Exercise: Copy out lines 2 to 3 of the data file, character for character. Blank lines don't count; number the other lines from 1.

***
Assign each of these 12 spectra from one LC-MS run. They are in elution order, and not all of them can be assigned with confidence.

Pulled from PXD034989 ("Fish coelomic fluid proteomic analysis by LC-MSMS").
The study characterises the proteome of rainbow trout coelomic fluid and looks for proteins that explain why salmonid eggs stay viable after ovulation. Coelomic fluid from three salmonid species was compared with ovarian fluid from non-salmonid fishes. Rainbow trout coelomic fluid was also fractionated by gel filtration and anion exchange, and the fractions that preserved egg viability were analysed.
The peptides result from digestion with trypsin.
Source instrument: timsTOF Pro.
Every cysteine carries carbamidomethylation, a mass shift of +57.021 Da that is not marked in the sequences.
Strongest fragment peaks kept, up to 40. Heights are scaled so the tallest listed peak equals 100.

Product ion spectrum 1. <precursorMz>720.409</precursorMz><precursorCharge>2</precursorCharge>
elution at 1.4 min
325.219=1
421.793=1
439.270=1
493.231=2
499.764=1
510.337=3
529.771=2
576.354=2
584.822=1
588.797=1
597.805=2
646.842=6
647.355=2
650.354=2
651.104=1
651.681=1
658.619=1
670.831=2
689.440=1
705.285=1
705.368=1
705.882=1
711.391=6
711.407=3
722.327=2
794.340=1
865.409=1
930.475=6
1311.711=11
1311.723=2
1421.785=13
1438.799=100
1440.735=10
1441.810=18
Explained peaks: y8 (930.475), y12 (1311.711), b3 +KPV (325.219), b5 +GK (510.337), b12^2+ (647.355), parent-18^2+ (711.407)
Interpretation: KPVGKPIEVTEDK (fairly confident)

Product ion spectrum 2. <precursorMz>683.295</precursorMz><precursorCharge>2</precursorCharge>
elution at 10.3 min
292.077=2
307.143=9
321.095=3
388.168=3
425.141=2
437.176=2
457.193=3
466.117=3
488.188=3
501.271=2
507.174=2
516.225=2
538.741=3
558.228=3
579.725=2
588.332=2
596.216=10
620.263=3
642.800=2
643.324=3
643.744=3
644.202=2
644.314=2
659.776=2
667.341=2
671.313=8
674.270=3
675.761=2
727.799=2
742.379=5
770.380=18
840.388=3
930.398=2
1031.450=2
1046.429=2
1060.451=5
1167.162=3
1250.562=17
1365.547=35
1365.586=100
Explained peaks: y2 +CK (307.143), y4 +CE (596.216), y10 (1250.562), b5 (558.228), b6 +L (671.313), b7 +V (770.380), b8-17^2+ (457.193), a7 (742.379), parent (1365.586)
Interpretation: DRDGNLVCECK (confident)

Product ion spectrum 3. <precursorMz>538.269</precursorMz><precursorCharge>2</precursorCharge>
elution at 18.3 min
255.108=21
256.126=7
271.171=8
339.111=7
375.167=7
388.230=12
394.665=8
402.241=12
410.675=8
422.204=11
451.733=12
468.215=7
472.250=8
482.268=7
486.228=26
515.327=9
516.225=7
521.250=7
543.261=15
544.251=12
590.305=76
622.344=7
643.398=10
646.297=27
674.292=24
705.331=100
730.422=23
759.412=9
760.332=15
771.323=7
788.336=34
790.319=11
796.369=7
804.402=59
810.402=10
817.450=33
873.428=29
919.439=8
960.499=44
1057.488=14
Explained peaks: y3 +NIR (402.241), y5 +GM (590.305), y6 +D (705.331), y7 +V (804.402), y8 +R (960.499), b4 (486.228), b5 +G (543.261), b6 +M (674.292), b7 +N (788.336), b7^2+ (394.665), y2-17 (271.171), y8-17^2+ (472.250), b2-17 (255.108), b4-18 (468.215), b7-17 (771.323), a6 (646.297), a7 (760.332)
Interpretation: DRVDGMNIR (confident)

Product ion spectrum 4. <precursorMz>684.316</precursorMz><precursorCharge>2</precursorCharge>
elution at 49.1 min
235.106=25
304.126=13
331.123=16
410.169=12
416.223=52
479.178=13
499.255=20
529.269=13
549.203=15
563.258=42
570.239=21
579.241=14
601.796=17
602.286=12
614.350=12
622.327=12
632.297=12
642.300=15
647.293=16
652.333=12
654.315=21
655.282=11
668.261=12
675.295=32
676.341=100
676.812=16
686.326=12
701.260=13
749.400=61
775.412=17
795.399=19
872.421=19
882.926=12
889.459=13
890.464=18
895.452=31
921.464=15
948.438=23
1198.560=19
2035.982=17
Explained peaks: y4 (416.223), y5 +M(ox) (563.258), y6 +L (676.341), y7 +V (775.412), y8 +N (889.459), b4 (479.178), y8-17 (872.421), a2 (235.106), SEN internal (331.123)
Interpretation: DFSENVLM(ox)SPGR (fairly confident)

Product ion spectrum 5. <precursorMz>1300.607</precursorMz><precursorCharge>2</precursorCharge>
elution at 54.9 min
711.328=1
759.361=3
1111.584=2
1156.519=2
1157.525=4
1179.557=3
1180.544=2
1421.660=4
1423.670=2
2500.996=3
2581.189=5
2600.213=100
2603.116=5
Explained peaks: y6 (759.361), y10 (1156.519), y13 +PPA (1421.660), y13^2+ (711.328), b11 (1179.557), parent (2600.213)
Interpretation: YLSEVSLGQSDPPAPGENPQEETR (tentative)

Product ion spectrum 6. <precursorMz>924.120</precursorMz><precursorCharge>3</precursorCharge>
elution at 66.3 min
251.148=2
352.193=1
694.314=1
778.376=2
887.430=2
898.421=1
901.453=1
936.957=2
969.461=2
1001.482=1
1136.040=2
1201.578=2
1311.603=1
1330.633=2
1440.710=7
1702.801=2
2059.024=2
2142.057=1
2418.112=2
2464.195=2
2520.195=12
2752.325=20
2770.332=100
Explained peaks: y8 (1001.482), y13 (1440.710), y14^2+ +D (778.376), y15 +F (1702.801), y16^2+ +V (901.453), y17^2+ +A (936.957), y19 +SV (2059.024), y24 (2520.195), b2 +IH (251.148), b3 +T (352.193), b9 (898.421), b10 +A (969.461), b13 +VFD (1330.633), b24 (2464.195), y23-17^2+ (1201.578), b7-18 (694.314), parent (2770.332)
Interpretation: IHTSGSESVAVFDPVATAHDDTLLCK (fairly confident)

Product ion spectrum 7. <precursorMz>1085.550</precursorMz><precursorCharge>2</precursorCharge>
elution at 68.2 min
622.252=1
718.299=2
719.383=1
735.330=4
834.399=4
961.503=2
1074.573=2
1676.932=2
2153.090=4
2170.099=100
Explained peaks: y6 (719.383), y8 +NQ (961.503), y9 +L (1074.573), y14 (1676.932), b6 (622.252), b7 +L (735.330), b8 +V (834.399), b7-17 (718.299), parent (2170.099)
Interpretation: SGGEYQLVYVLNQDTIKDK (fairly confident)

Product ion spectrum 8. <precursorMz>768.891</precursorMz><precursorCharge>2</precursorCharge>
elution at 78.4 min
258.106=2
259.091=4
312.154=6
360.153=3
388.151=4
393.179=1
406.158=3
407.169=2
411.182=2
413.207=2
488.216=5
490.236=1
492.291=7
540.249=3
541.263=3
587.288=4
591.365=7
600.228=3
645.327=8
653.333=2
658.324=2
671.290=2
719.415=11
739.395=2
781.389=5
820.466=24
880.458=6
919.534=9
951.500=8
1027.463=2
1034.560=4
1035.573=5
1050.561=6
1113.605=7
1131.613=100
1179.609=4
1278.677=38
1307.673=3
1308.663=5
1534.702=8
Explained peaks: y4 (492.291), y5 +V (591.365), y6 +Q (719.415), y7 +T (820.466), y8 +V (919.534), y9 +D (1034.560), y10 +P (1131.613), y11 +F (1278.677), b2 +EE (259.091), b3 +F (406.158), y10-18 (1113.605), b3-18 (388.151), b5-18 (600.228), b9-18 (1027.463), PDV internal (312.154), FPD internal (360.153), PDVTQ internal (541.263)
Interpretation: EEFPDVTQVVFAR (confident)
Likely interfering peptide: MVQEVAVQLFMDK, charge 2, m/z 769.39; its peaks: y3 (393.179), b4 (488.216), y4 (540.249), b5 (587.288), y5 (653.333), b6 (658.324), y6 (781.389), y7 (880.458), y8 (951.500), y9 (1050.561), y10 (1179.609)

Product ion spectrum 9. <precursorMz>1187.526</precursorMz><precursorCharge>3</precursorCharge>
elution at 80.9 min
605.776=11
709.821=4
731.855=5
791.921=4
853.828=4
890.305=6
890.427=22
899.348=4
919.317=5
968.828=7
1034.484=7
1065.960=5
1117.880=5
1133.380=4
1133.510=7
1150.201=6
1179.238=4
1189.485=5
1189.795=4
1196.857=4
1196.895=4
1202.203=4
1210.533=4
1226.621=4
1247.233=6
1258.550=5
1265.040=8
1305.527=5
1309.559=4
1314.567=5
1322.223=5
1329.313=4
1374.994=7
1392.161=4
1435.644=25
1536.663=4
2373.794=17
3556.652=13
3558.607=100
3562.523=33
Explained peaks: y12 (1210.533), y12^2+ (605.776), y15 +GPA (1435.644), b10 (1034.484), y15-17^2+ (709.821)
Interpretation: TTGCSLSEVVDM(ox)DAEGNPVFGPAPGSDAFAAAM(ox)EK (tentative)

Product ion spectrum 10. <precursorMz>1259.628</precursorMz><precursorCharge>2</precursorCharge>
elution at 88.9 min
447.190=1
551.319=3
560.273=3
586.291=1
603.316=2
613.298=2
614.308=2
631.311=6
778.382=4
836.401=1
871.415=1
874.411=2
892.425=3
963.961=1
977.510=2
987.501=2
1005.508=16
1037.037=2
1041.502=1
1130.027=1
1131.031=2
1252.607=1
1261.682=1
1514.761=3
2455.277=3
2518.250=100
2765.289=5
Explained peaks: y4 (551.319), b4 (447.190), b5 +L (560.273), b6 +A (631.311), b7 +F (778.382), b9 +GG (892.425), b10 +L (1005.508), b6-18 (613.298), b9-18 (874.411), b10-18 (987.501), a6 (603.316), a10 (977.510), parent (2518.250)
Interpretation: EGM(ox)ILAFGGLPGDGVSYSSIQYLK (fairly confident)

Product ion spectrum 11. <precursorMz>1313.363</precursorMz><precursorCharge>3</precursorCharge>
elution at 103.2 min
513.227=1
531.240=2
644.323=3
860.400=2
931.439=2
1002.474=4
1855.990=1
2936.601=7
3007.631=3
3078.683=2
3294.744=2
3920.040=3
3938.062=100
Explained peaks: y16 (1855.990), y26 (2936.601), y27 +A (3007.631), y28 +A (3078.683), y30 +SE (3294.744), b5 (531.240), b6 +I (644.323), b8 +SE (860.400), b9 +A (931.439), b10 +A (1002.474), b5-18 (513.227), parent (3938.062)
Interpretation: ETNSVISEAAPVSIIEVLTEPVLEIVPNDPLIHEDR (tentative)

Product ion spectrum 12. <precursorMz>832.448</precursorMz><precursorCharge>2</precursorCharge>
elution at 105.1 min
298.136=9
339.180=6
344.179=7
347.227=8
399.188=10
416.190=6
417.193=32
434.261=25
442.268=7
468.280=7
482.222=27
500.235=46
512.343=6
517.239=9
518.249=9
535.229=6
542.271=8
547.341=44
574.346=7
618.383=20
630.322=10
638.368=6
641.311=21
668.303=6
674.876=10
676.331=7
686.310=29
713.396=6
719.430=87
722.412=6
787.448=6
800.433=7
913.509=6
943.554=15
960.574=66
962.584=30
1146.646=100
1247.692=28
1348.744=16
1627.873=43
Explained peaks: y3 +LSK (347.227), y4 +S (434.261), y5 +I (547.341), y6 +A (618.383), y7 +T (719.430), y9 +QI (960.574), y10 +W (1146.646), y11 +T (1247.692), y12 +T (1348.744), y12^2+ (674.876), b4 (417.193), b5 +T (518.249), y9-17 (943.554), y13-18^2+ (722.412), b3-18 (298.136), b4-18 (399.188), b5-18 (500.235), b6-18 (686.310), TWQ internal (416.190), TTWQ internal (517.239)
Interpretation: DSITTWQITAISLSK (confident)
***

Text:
Pulled from PXD034989 ("Fish coelomic fluid proteomic analysis by LC-MSMS").
The study characterises the proteome of rainbow trout coelomic fluid and looks for proteins that explain why salmonid eggs stay viable after ovulation. Coelomic fluid from three salmonid species was compared with ovarian fluid from non-salmonid fishes. Rainbow trout coelomic fluid was also fractionated by gel filtration and anion exchange, and the fractions that preserved egg viability were analysed.